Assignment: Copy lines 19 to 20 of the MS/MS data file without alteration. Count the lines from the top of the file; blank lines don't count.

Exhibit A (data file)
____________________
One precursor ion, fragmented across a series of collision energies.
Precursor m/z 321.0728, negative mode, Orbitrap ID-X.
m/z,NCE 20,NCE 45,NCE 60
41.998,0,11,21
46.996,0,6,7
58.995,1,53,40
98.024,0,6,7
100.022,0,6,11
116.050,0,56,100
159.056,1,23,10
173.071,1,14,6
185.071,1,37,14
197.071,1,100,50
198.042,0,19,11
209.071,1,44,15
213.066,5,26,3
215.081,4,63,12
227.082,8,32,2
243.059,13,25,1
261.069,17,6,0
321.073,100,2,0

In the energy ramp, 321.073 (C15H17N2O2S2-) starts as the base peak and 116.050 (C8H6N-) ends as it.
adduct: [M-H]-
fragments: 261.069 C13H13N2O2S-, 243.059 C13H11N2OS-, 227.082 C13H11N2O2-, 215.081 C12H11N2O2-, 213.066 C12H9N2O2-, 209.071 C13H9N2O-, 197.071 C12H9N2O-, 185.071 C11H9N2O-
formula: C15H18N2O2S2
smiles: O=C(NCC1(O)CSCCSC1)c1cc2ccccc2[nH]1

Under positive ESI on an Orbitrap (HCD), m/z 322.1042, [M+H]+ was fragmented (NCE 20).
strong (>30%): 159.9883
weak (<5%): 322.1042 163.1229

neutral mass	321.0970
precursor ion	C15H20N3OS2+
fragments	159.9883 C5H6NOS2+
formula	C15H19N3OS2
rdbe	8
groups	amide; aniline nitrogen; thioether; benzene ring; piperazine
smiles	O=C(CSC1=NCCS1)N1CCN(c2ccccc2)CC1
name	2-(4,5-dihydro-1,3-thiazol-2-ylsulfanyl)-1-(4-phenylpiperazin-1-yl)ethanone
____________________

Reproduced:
243.059,13,25,1
261.069,17,6,0